“[The scooters] could pull around 300 or 400 pounds, which is not actually that much,” recalled URB-E CEO Charles Jolley, an Apple and Facebook veteran who now leads the startup. “In order to get that good balance of efficiency, you needed to carry around 800 pounds.” So URB-E went back to the drawing board and revamped its designs—moving on to e-bikes that can haul up to 800 pounds and a completely new container system.
In addition to its hometown, the company has also cut its teeth in New York City, where delivery riders pedal across neighborhoods in Manhattan and Brooklyn. Jolley said the length of a delivery run depends on the shape of the neighborhood, but it usually takes five-to-nine miles of riding to unload a full container of goods. The startup was boosted by a $5 million Series A funding round led by UBS Group early last year.
Another week, another new neighborhood for URB-E! Where is it?pic.twitter.com/VmLa2O1bNe— URB-E (@URB-E) 1650992421
While bikes and containers are core to URB-E’s platform, the company is also collecting logistics data every step along the way. With a custom software app that riders use to navigate and deliver packages, URB-E is actively mapping the infrastructure needs of neighborhood-scale electric delivery. As the startup has grown, it’s gained insights into where to position charging stations and staging areas and how to efficiently execute deliveries.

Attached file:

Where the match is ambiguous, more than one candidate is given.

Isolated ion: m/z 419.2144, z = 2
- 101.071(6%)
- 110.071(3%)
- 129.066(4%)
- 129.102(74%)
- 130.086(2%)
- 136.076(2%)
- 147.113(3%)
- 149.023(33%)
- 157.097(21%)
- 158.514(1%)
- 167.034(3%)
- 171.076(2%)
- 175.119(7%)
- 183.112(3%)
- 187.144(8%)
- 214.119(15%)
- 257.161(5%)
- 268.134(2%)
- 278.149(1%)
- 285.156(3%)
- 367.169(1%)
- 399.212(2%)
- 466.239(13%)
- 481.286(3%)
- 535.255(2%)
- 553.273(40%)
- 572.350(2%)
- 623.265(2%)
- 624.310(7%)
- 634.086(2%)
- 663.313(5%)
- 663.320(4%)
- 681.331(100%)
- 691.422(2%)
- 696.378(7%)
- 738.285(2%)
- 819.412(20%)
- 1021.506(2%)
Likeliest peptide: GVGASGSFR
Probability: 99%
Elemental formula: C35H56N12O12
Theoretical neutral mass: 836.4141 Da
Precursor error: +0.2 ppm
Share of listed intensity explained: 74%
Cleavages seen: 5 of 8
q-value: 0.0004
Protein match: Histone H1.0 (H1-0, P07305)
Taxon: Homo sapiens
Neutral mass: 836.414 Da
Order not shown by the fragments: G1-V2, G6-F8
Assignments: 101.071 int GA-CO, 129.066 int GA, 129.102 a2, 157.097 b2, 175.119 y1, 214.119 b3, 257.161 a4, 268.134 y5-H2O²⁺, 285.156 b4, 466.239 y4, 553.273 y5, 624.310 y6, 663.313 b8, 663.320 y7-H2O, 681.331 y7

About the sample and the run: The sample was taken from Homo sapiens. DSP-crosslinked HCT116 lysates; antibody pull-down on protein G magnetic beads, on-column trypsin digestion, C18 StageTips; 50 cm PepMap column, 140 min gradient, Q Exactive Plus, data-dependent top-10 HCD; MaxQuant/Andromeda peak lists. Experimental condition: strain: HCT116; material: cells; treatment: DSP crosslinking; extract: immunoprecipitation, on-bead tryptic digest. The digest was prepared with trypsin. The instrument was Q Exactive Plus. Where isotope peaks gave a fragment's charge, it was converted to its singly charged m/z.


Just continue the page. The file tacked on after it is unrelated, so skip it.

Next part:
That will help it support whatever electric contraptions may show up down the road as the delivery vehicles of the future, according to Jolley. “The vehicles can evolve over time, and we actually now have all of this infrastructure to support [them],” he said.
Pour one out for Winc.
The wine subscription company behind Summer Water and Wonderful Wine Co started trading on the New York Stock Exchange on Thursday and received a tepid welcome from investors. The stock debuted at $13 per share and climbed to a high of $14.20 before closing at $12.27, down by about 5%.
Winc tailors wine recommendations to shoppers' palates. It essentially operates a wine-brand factory, popping out as many as 10 new brands per year informed by data gathered on customers and their ordering habits.
Winc originally sought to sell five million shares in October, priced between $14 and $16, to raise about $80 million. But the Santa Monica-based company quietly postponed its debut. It ultimately sold 1.7 million shares this week, raising $22.1 million.
Winc's direct sales surged during the pandemic, as lockdowns drove oenophiles to hunt for bottles on the internet. But Winc has cautioned that another global crisis, climate change, poses a threat to its bottom line.